When a movie opens with a title card bearing the line, "I will cast abominable filth upon you, make you vile and make you a spectacle”, you know you're in for a wild ride.
Those familiar with director Jordan Peele’s previous features – Get Out and Us – will also know better than to cast off that Biblical passage as pretentious fearmongering. Almost every frame in Nope is meticulously designed to reveal more about the movie’s deceptively simple premise, and it’s this penchant for the ambiguous that has established Peele as one of the most exciting – and divisive – filmmakers working today.
Nope is his boldest vision to date; a 135-minute horror-comedy that delights, surprises and at times frustrates while remaining unmistakably the work of its boundary-pushing creator.
Cowboys and aliens
As we’ve come to expect from Peele, Nope is a movie whose plot is difficult to summarize without straying into spoiler territory. But we’ll try anyway.
Things kick off when Hollywood horse wranglers OJ (Black Panther’s Daniel Kaluuya) and Emerald Haywood (Lightyear’s Keke Palmer) become convinced that a UFO has taken up residence in the skies above their California ranch. Despite the one-time legendary status of their family business, the pair are forced to sell horses to former child star and local amusement park owner Ricky ‘Jupe’ Park (Stephen Yeun), whose own fascination with a cloud-dwelling extraterrestrial sets OJ and Emerald on a mission to capture the elusive being on video.
Of course, there’s far more nuance to Nope’s story – it’s quickly revealed, for instance, that Yeun’s Jupe is the sole survivor of a performing chimpanzee attack – but on a superficial level, this is a film that borrows heavily from Steven Spielberg’s classic creature features.
As such, Nope places emphasis on smart camerawork over whip-smart dialogue in its bid to make audiences fear what lurks in the dark. Regular Christopher Nolan cinematographer Hoyte van Hoytema – who shot the movie using a suite of 15/65mm IMAX film cameras – is on hand to ensure its sense of scale is nothing short of spectacular, and Peele regularly plays to the grandeur of his classically Western surroundings (think open plains and dust clouds) in a way that sets Nope apart from the director’s first two features.
To their credit, both Kaluuya and Palmer manage to avoid being swallowed up by the film’s all-encompassing geography. The former is one of those rare actors who can elicit emotion using only his eyes, and here Kaluuya gives his most ocular performance since Get Out, frequently staring and glaring to typically chilling effect.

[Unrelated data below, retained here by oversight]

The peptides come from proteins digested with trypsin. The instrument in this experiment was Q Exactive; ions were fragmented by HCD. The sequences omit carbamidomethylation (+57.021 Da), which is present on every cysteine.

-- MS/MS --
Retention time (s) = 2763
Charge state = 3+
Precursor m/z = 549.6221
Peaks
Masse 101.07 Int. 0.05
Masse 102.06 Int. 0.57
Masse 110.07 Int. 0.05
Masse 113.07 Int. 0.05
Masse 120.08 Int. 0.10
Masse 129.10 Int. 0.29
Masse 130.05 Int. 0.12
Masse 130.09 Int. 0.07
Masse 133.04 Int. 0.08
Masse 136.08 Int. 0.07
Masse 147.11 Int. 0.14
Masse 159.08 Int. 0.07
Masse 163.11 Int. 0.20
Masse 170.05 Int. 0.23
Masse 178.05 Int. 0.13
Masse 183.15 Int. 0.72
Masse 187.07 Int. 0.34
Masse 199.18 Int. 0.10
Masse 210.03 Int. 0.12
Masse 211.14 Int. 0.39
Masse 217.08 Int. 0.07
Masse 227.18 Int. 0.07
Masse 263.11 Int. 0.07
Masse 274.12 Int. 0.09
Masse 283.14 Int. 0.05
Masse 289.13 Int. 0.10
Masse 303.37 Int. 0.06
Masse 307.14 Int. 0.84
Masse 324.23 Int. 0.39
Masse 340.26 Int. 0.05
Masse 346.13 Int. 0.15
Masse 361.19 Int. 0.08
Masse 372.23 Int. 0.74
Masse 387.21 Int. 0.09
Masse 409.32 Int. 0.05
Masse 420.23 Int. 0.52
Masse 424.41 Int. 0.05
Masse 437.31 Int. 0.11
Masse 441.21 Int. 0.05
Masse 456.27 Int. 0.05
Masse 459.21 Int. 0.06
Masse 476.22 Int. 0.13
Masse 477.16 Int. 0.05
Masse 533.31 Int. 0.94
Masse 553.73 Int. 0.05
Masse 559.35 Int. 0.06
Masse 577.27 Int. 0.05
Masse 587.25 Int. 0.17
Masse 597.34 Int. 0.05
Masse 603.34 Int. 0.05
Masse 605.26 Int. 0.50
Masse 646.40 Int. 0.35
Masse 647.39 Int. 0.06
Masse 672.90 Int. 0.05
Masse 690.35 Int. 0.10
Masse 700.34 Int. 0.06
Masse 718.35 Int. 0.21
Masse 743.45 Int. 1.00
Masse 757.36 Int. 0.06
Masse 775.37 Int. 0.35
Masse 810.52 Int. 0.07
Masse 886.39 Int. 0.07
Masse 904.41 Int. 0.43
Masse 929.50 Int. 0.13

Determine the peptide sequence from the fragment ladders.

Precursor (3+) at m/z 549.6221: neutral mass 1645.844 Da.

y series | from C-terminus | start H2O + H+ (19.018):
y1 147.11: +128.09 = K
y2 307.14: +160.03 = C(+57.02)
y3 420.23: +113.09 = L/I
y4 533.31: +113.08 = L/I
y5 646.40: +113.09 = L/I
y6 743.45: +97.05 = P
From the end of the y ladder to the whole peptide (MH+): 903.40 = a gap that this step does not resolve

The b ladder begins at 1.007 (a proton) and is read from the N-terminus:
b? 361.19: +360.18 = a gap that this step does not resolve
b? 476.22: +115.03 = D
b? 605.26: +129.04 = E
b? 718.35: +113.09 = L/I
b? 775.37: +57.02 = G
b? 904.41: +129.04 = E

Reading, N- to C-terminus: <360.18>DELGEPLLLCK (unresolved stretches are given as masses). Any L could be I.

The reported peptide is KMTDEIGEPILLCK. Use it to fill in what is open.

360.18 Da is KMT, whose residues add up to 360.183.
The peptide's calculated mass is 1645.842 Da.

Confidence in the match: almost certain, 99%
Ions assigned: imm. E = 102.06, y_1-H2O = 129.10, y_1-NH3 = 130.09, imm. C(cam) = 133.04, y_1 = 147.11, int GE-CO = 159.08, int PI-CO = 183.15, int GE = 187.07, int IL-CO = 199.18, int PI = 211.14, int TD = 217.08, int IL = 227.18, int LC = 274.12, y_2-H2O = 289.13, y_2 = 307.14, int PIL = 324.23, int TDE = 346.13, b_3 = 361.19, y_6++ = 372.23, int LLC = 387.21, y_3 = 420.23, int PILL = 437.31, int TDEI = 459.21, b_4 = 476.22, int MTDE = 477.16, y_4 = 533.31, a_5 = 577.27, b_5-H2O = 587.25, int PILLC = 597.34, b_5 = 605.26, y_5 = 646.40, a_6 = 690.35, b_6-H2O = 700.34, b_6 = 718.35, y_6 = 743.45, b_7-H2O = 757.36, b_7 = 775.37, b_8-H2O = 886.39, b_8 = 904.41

Palmer, though, gives Nope an entirely different dimension: humor. Emerald is, without a doubt, the film’s most likeable character, swaggering through its supernatural happenings with all the confidence of a would-be movie star (in stark contrast to Kaluuya’s OJ, who clearly finds her relentless enthusiasm grating), and Palmer is never less than compelling in a role that could so easily have played as clichéd.
A special nod must also go to the Nope’s truly outstanding sound design, which more than matches its patently obvious sci-fi inspirations (Close Encounters, Jaws and War of the Worlds are particularly well-represented here).
Peele back the layers
Technically, then, Nope is a marvel – a movie rivaled only by Top Gun: Maverick for pure cinematic spectacle in 2022. But behind its bag of audiovisual tricks lies an even bigger bag of allegorical ideas, and it’s in this regard that Nope occasionally tests the patience.
Again, it’s tough to elaborate without revealing the movie’s biggest surprises, but Peele shows his audience an awful lot in just over two hours without returning to, or building upon, plot beats that deserve more screen time.
Characters come and go in an almost shift-like cadence – only OJ and Emerald remain the focus throughout, while Yeun’s Jupe, Michael Wincott’s Antlers and other interesting folk make little more than cameo appearances. Heck, Euphoria’s Barbie Ferreira appears for a matter of seconds before disappearing forever. The result, since each new face represents a larger piece of social commentary – as everyone and everything does in Nope – is that Peele’s metaphorical throughline becomes muddied.
Of course, this reluctance to spoon-feed is a hallmark of the director’s work. His movies encourage questions and promote interrogation – that’s all part of their fun. But Nope’s symbolism is so varied and unrelenting that the experience as a whole is particularly difficult to digest. The film’s script is packed to the rafters with allusions to race, art, trauma and exploitation, yet the combination doesn’t result in a cohesive takeaway.
Nope’s final shot encapsulates this feeling nicely. It’s striking, moving, beautifully orchestrated and clearly figurative – but the nature of its metaphor is frustratingly difficult to pin down.
Still, die-hard Peele fans will inevitably lap up Nope’s various meditations, and Peele himself deserves a great deal of credit for positioning himself as the only contemporary Hollywood director who could commercialize a film like this.
Despite the emptiness of its Western setting, Nope is – for better or worse – an exceptionally busy blockbuster. Jordan Peele delivers on the head-scratching promise of his previous features to deliver a bold and brainy sci-fi adventure that demands a big screen viewing.
Its ambiguity will certainly frustrate some, and several characters deserved more involvement, but Nope is an undeniably enjoyable ride and a fitting entry in the canon of post-pandemic cinema.
Nope is now playing exclusively in theaters worldwide.